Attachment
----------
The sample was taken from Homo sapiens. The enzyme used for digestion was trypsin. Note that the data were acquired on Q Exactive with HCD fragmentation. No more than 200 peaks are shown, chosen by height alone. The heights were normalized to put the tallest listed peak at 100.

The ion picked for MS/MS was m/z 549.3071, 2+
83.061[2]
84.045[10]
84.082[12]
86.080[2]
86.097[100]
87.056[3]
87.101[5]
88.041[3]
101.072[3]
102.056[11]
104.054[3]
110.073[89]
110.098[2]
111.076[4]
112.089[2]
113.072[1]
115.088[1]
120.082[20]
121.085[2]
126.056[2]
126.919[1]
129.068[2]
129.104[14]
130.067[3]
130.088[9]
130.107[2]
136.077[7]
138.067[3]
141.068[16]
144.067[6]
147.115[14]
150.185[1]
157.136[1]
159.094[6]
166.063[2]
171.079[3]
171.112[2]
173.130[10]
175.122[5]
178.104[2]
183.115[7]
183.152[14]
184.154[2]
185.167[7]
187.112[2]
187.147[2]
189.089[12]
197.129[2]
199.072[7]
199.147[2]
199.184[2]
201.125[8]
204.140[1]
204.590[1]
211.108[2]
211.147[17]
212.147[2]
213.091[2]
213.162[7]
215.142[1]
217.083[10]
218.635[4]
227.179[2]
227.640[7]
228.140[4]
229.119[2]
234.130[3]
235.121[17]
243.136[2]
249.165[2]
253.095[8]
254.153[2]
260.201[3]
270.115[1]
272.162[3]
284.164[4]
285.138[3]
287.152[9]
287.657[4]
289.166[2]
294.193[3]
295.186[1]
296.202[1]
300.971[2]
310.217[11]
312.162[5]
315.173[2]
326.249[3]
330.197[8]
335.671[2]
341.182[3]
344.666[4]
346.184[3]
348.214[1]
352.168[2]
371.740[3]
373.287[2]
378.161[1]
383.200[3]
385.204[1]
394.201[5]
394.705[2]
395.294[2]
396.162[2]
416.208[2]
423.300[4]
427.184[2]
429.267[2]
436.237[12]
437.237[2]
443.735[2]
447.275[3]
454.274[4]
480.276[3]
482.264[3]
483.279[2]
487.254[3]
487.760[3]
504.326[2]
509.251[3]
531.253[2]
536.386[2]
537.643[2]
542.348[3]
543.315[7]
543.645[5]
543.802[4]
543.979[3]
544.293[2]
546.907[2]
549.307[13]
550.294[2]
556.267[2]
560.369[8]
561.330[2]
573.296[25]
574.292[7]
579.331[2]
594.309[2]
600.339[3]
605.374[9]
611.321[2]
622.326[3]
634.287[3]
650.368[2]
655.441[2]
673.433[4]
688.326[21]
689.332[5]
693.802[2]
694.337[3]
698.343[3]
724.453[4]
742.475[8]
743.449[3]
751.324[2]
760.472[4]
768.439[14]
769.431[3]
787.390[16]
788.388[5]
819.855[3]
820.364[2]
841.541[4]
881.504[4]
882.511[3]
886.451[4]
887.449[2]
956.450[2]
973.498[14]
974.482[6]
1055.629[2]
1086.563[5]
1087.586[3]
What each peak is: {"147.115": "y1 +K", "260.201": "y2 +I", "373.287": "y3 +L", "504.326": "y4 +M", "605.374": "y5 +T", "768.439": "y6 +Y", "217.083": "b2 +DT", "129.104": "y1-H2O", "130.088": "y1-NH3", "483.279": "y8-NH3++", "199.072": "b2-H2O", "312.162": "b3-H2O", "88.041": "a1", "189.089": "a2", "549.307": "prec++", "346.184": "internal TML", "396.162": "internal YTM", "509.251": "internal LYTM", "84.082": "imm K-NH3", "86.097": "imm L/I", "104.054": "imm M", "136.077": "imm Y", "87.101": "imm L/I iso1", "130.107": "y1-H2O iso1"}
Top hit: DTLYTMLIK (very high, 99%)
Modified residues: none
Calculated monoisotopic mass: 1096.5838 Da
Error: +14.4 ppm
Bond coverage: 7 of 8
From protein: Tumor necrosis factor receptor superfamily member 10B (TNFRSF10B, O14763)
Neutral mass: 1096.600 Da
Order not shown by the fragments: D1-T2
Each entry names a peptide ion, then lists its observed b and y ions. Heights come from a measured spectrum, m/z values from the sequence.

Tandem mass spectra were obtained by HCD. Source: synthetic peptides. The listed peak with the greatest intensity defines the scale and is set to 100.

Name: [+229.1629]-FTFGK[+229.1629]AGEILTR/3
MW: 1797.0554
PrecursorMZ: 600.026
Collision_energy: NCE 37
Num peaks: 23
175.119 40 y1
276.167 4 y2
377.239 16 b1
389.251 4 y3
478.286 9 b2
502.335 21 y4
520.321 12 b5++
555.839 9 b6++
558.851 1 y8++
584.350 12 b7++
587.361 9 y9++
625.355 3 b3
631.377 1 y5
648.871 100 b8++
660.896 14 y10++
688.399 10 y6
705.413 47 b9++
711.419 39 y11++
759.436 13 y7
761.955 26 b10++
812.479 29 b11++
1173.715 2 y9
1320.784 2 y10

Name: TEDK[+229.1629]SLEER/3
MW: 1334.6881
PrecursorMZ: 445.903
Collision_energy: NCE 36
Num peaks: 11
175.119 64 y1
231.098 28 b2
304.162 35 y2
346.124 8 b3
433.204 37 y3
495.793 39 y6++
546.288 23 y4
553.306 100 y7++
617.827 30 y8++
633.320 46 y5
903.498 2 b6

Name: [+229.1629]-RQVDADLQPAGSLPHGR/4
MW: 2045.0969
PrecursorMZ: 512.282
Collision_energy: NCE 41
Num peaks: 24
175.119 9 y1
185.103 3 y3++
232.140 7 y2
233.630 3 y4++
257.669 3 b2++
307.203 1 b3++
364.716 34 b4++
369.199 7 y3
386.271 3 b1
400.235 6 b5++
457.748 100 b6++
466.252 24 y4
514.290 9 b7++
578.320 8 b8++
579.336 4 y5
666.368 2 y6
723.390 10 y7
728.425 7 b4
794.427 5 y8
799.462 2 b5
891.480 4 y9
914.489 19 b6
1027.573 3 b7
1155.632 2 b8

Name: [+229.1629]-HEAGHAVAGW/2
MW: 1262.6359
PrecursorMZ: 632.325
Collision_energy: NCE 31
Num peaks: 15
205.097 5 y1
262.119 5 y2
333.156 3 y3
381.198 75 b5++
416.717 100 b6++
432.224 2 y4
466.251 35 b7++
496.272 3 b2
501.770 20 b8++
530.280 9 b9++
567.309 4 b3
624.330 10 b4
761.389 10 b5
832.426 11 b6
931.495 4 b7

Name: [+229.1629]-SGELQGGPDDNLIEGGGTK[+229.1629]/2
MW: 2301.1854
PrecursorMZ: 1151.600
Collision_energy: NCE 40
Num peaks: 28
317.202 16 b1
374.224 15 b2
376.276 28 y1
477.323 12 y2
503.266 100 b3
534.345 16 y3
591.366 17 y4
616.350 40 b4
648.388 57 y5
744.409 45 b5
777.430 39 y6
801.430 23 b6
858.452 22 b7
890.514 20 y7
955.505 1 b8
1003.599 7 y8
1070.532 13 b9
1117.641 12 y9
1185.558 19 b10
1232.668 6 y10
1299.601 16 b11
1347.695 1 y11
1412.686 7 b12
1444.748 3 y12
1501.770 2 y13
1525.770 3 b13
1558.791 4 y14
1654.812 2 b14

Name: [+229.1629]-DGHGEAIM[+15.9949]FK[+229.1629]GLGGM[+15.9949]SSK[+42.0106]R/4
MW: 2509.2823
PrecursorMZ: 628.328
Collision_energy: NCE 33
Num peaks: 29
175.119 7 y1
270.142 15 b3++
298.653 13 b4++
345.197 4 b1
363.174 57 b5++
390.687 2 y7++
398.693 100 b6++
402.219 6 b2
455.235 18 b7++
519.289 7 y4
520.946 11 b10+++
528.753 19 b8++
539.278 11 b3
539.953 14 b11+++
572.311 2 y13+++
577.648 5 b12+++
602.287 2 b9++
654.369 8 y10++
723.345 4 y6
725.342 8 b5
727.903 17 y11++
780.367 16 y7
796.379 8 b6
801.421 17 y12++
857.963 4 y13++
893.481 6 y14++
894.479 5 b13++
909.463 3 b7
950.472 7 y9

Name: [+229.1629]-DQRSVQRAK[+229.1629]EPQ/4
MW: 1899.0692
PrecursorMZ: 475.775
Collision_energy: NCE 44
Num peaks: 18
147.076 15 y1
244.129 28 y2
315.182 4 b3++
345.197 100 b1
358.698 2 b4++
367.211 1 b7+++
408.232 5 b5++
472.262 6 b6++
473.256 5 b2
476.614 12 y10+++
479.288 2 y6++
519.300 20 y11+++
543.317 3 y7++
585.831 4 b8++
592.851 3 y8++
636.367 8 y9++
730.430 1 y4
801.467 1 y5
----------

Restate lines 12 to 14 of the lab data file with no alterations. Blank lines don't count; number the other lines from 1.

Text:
102.056[11]
104.054[3]
110.073[89]